From the Felon underwing pylon’s point of view: four Su-57s fly over Moscow.
From Zhukovsky to Moscow and back aboard a Su-57 Felon: this is, more or less, the trip you can “fly” thanks to an interesting 360-degree 5K video filmed from aboard the leader a 4-ship formation of Russian Air Force’s 5th generation aircraft.
The clip, +12 minutes in length, was filmed by A1R FLYCAM with a camera attached to one of the right wing’s pylons: from there, you can observe, virtually, the wing, the pylon itself, the main landing gear and the bay door, the nose gear and also have a look at the position of the rivets/cross tapping screws. Noteworthy are also plenty of holes in the pylons and overall airframe, that can have an impact on the overall radar cross section of the aircraft and, in the end, in its LO (Low Observability).
Anyway, the video also shows the other three Su-57s on the leader’s wing and the constant movements of the flight surfaces as the aircraft, in level flight, carry out the flypast over Moscow, most probably, during the Victory Parade in May.
While it has not annoying soundtrack or post-production music, you can’t hear the peculiar high-pitched ringing engine sound of the Su-57 Felon, generated by the NPO Saturn AL-41F-1, an interim variable-bypass ratio turbofan engine rated at approximately 88.3KN (19,842 lb st) of dry thrust and 142.2kN (31,967 lb st) with afterburning derived from the one used by the Su-35. You can listen to the creepy, howling sound of Russia’s stealth jet in this video we have posted a few weeks ago.
The Russian Air Force has ordered 76 aircraft. Initially, in August 2018, the Ministry of Defense of the Russian Federation and PJSC Sukhoi Company signed a contract for the first two serial Su-57s, T-50S-1 and T-50S-2.
A year later, a follow on contract for 74 other aircraft was inked bringing the total order to 76 Su-57s. The first delivery occurred at the end of 2020 when the first production-model Su-57 fighter, bort number Blue 01, was delivered to the 929th V.P. Chkalov State Flight Test Center in Akhtubinsk to be used to test hypersonic air-launched weapons.
According to Russian Defense Minister Sergei Shoigu 22 Su-57s will be delivered by the end of 2024, while the deliveries (provided that no further aircraft will be added to the order) will be completed by 2028 at a rate of 16 aircraft per year.
This is what we wrote about the Su-57 in an article published last year, when the first series aircraft was delivered:
As you may know, Su-57 is the official designation of the T-50 stealth multirole 5th generation fighter jet that was developed under the PAK-FA program. The requirements envisioned an aircraft capable of supersonic cruise flight with a long combat radius, low radar cross section, super-maneuverability and STOL (Short Take Off and Landing) characteristics, while retaining a substantial ground attack capability. The Su-57 features a substantially reduced Radar Cross Section compared to 4th generation Russian jets, principally in the frontal sector. It seems to be a compromise between reducing the RCS and obtaining high maneuverability and performance while maintaining large weapons bays to accommodate heavy payloads.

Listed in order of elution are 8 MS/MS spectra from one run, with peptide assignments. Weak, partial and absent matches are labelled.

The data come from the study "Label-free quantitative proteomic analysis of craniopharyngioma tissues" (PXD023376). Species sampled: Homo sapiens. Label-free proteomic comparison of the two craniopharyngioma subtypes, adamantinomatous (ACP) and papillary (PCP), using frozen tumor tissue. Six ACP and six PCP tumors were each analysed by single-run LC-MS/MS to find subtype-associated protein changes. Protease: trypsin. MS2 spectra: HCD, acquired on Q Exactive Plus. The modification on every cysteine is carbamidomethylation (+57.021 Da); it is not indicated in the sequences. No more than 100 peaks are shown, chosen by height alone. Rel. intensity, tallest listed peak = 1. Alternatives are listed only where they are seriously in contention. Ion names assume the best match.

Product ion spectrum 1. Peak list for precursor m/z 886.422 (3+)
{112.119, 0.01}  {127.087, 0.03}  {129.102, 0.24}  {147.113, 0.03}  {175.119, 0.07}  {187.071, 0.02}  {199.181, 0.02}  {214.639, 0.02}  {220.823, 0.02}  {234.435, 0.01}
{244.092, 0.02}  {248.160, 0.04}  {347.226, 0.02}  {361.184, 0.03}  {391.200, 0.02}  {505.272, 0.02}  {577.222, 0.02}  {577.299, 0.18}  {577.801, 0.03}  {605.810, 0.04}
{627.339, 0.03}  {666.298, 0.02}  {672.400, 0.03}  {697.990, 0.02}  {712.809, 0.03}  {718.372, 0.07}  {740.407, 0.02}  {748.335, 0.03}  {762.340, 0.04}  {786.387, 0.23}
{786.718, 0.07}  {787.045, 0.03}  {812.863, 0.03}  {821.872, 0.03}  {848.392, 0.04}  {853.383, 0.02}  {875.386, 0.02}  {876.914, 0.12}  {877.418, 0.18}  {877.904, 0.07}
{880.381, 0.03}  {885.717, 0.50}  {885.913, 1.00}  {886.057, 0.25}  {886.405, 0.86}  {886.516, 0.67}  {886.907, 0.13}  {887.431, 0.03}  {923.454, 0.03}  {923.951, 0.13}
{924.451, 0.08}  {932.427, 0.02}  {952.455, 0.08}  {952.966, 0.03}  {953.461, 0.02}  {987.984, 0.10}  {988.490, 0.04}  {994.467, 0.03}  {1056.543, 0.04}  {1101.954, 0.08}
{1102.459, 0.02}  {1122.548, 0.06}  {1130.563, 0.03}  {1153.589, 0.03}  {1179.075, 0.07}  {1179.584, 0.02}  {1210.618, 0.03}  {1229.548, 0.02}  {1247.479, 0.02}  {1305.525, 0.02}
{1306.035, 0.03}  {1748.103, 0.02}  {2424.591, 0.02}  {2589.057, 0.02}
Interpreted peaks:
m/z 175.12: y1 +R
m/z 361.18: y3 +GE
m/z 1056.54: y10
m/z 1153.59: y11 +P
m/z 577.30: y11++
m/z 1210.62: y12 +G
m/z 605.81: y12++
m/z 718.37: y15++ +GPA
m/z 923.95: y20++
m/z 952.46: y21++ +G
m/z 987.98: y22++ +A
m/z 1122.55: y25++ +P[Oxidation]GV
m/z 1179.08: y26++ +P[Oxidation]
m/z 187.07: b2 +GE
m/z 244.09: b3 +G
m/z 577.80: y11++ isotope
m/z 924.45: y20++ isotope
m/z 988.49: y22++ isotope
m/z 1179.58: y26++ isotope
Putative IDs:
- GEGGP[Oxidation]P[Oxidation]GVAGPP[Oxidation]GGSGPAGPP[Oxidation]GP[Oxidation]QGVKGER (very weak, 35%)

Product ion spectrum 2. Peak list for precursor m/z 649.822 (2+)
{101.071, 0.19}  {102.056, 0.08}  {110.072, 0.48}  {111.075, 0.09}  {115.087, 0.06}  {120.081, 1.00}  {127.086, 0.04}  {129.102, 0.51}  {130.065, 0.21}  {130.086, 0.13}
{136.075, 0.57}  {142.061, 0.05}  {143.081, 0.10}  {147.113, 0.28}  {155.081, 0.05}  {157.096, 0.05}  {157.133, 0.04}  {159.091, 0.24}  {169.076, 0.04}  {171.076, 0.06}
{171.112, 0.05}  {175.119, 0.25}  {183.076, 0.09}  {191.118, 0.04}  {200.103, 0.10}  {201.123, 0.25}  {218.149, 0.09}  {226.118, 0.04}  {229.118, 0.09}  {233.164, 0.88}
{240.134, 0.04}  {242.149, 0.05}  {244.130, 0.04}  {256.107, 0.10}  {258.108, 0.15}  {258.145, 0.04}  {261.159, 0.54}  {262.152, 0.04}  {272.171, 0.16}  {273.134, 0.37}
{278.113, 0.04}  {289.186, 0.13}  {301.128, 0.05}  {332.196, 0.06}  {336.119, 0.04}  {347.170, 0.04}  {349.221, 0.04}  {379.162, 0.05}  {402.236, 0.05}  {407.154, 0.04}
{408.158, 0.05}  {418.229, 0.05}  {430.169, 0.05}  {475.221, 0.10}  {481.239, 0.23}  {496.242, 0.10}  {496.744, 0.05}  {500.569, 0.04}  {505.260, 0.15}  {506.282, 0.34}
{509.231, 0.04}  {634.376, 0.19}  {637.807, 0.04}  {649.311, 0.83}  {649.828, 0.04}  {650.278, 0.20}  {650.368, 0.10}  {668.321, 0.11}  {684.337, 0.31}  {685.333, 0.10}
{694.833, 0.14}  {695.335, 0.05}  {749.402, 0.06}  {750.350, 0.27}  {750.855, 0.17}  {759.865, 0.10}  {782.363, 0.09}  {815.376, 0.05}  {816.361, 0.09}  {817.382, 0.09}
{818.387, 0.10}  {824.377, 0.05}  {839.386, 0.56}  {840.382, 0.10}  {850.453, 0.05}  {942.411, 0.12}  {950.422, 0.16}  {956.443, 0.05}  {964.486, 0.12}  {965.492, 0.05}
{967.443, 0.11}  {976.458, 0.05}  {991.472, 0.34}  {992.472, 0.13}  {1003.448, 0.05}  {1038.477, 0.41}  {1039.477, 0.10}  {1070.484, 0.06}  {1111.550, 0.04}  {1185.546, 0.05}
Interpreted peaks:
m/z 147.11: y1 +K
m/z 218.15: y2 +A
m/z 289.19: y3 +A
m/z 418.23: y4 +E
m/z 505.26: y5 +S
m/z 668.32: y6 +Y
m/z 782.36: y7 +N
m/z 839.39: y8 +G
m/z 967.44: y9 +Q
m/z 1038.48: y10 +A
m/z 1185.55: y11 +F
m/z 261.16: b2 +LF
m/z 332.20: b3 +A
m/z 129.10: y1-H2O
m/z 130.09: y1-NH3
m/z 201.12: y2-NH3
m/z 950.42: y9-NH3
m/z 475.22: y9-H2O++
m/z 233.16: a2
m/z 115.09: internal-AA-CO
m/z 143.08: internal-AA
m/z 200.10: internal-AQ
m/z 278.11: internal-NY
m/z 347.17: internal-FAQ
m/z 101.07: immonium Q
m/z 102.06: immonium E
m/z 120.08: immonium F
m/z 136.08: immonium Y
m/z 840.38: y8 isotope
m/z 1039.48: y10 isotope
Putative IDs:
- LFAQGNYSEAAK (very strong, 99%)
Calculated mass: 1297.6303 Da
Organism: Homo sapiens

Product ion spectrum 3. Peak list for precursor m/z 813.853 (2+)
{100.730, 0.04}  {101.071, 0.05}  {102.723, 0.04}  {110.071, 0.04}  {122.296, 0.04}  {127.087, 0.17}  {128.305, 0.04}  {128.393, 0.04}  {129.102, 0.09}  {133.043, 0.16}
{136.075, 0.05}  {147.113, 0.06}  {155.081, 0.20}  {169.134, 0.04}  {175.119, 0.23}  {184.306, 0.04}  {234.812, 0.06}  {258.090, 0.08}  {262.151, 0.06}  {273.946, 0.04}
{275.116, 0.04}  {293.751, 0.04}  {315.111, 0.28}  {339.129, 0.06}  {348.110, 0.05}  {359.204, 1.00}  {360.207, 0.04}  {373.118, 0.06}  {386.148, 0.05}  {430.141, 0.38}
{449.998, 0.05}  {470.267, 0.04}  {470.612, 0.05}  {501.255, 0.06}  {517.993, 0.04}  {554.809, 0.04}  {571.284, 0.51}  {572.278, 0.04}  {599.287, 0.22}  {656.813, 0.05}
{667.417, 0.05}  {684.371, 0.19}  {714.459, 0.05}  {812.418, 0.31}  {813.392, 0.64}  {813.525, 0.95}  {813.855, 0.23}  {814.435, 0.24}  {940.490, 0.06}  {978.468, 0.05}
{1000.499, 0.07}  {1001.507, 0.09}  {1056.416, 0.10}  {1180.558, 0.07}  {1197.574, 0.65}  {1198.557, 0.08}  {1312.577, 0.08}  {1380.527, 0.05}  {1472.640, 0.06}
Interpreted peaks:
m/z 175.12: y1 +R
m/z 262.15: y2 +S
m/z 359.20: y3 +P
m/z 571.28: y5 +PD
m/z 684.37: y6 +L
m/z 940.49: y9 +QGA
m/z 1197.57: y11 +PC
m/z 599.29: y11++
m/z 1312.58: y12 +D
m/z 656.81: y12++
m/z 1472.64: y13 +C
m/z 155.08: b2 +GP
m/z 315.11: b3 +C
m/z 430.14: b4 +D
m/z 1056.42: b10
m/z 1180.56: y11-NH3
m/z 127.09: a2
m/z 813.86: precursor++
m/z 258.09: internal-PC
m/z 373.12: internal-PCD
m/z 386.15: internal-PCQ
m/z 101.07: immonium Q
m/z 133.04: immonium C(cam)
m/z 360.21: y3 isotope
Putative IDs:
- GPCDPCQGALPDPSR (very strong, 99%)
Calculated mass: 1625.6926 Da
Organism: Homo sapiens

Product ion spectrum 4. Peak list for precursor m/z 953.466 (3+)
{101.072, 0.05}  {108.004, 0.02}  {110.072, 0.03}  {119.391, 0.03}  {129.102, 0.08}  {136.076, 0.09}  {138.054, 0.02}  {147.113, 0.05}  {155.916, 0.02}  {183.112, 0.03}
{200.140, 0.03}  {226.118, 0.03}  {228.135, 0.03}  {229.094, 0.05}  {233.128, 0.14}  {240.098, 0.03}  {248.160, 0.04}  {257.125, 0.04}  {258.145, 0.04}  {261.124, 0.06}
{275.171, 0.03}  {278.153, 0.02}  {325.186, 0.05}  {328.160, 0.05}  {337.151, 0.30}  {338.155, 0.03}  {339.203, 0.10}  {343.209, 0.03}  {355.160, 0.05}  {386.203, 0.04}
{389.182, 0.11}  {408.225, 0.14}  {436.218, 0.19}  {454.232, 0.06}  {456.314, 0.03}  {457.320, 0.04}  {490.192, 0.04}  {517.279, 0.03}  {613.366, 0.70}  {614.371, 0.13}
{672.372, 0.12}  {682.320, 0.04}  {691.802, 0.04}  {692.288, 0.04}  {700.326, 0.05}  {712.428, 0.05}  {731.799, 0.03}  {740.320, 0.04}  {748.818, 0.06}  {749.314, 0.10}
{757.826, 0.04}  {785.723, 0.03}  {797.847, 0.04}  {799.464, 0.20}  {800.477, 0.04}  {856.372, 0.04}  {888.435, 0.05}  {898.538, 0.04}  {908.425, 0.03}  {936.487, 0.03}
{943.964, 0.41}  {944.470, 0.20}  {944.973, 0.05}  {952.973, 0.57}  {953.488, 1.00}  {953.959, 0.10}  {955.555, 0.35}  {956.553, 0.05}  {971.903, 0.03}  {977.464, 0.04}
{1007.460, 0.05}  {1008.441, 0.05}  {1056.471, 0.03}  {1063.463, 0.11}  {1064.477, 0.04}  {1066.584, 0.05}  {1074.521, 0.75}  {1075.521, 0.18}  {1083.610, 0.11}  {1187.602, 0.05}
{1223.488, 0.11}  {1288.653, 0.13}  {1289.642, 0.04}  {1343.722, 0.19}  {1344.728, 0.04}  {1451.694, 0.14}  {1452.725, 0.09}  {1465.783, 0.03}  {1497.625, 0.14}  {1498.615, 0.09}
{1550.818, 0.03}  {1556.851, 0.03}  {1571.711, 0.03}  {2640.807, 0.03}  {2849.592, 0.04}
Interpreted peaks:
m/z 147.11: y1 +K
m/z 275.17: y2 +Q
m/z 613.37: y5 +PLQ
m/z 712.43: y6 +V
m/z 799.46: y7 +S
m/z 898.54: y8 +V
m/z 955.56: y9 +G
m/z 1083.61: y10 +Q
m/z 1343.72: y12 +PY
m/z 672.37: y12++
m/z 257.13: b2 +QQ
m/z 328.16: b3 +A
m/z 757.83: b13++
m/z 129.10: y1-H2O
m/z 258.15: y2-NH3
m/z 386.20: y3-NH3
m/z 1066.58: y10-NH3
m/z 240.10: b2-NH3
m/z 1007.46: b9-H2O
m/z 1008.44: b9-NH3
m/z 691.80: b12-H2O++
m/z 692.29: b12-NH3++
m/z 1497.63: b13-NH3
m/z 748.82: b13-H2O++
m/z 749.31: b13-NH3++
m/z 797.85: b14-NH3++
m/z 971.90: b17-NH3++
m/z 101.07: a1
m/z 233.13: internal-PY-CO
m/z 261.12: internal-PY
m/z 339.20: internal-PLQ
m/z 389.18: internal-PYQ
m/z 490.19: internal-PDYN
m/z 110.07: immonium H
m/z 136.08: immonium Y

The airframe is said to use composite materials up to the 25% of the total weight and Radar Absorbing Materials (RAM). Some of these composite materials had to be sourced from abroad, but now they have been reportedly replaced by “Made in Russia” materials. Another technology that was showcased on the production line is the use of Augmented Reality during a number of processes in the assembly of the Su-57, with some examples showing its usage on the fuselage and the landing gear.
The Sukhoi Su-57 was often criticized by experts for many features that could degrade the low observability such as rivets, weapon doors’, engine nacelles’ and air inlets’ rounded shaping, rough panel’s seamlines, etc. Some of those problems seem to be mitigated in later prototypes and more could have been solved before the serial production. Many of these seem to be missing, or at least reduced, on the aircraft that are now being built serially, as it was visible on T-50S-2 while it was under construction this summer during a visit of the Russian Defense Minister.
An interesting fact mentioned by the Izvestia newspaper is that the Su-57 may receive “invisibility covers” made of special polymers that are meant to protect the aircraft and its electronics from bad weather when parked in the open outside of hangars, while also making it difficult for foreign intelligence gathering systems to see the outlines of the aircraft in satellite imagery or to detect data about the aircraft’s electronic through SIGINT (SIGnals INTelligence).
David Cenciotti is a freelance journalist based in Rome, Italy. He is the Founder and Editor of “The Aviationist”, one of the world’s most famous and read military aviation blogs. Since 1996, he has written for major worldwide magazines, including Air Forces Monthly, Combat Aircraft, and many others, covering aviation, defense, war, industry, intelligence, crime and cyberwar. He has reported from the U.S., Europe, Australia and Syria, and flown several combat planes with different air forces. He is a former 2nd Lt. of the Italian Air Force, a private pilot and a graduate in Computer Engineering. He has written four books.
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